Gametime: a New Zealand blog about RPGs

Ben Miller

Thanks Steve, I've shot off a message to Paul. :)

This My Life with Dracula idea then: so they're going to kill Dracula!?  I like that I think.  Eero, how did you bring Van Helsing in as an Outsider?  (I'm probably showing my ignorance of the source details there - perhaps I need to re-read Dracula quickly!)  I think I could dream up a set of template Minions characters, put them on the table and allow the players to choose.  Then I could put down a bunch of interesting NPCs active in the area who players can choose to have a Love relationship with.  I could also lay down some names on bits of paper that the players can choose from and put together to form genre-appropriate names (I think that will help to keep the atmosphere appropriately Transylvanian?).  In fact, I could even let people choose from a set of More Than/Less Than Human cards too. I suppose what I'm trying to do here is make sure they're sensible.  One thing that concerns me with not pre-generating characters is time it would  take for me to make sure 6 or 7 players all have decent MtH/LtH phrases. 


Eero Tuovinen

Do note that 6 or 7 players is a huge number for MLwM. Three or at most four is much more typical, and likely more appropriate.

As for Dracula, my standard premade player characters are thus:
  • An English realtor who's travelled to castle Dracula on business. He does not suspect the nature of the good Count, and is in fact unaware that Dracula has been warping his sense of time for months now as he prepares for his nefarious plans in England and plays with this delightfully civilized victim - every morning the poor Englishman wakes up vaguely convinced that he's spent at most a week at the castle, and tonight the good count will at last sign the final papers concerning his estate transactions in England, allowing the realtor to return home. His best relationship at the beginning is to his fiance in England, who he contacts by correspondence, not realizing how worried and even frantic her letters have started to sound.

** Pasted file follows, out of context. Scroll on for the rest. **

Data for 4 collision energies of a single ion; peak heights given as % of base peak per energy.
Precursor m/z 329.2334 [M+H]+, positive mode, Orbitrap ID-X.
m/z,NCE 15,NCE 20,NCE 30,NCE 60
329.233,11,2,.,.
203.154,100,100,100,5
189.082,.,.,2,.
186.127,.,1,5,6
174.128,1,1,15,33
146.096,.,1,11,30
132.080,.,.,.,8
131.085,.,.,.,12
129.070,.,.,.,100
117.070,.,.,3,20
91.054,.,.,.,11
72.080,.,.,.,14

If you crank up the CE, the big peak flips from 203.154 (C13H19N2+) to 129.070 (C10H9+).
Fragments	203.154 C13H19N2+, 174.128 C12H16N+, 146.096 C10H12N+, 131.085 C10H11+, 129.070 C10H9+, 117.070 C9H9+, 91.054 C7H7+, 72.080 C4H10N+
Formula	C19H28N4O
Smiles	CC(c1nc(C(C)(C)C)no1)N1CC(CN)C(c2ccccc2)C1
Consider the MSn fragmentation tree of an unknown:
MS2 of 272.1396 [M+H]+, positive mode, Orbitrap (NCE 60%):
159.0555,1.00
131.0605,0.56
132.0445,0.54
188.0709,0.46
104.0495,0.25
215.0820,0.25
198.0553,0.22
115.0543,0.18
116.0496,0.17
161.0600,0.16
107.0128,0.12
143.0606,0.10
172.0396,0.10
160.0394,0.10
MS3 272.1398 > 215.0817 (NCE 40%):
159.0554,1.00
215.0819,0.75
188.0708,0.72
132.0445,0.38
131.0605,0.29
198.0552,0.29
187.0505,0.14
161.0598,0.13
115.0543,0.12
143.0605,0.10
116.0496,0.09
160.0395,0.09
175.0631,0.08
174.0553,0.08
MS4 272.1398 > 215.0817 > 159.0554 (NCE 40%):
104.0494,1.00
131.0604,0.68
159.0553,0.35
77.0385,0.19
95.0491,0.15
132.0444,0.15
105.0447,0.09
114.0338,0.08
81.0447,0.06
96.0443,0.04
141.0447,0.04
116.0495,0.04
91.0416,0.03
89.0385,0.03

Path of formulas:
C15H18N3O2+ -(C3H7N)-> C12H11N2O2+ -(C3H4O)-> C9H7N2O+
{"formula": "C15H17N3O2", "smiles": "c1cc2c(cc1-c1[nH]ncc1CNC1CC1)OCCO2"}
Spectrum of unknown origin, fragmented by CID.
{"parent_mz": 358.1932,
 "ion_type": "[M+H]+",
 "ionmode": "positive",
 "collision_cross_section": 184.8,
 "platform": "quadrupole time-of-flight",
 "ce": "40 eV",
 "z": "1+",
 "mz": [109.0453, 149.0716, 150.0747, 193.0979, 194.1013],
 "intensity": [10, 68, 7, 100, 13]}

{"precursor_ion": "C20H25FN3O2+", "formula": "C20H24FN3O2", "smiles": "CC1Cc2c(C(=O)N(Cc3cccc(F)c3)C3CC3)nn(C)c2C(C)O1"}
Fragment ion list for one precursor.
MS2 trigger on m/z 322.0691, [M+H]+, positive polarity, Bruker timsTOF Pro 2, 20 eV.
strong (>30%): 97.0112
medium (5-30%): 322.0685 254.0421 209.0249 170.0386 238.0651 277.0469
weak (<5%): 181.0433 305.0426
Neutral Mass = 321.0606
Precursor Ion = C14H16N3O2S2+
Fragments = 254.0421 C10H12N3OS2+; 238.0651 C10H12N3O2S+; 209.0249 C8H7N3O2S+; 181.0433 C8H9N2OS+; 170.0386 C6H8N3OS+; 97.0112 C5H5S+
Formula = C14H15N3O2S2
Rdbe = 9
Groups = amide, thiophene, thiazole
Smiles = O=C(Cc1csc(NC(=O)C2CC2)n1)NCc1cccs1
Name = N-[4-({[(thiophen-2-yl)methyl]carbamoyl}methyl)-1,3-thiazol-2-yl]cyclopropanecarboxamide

• A gypsy chief beholden to the Count for sanctuary and the safety of his daughter. The wheels of the gypsy wagons rot on the field near to the Castle, and the tribe is scared witless, but the chief doesn't dare to leave, for he's mortally afraid of the Count and glad to do his bidding to forestall the doom that he knows to be coming. His strongest relationship is to his daughter, naturally.
  • A fresh, young vampire bride of the Count. She's confused and her memory is foggy after the long months and years she's spent jailed in the castle dungeons with the rest of the Count's harem. Now that she's finally allowed out, she likely does not remember her previous life as a gypsy queen and the wife of the aforementioned chief. She would do anything to please the Count who gave her this new life. (I should note that I handle the vampiric condition in the gothic style in this scenario - as opposed to modern superhero vampires - so it's an open question whether the soul and person of the human being is still present here at all; it's up to the player to display such spirit if he would.)
I also have a couple of secondary characters, such as townsfolk the characters have relations with. Usually the most important of these is the beatiful gypsy princess daughter of the chief, above - she's Innocent, and it's usually easy to pull player strings by threatening various sorts of fates worse than death on her.

Typical antics in my scenario include having the Count demand of the Englishman that he should break off his English betrothal in favour of staying in Rumania indefinitely among the beastly joys the Count can offer; asking any and all minions to bring the priest of the nearby town to join in midnight revels in the castle; requiring the gypsy chief to provide his daughter for the entertainment of the English guest. These are all rather to the point, mid-game developments, but that's because I usually play this scenario as a demo - it's essentially begun in medias res and finished in an hour or two if allowed to run its course. No reason not to start from the beginning, of course; I seem to remember that the first time MLwM was played from the Finnish text in 2004 was a Dracula scenario, too :D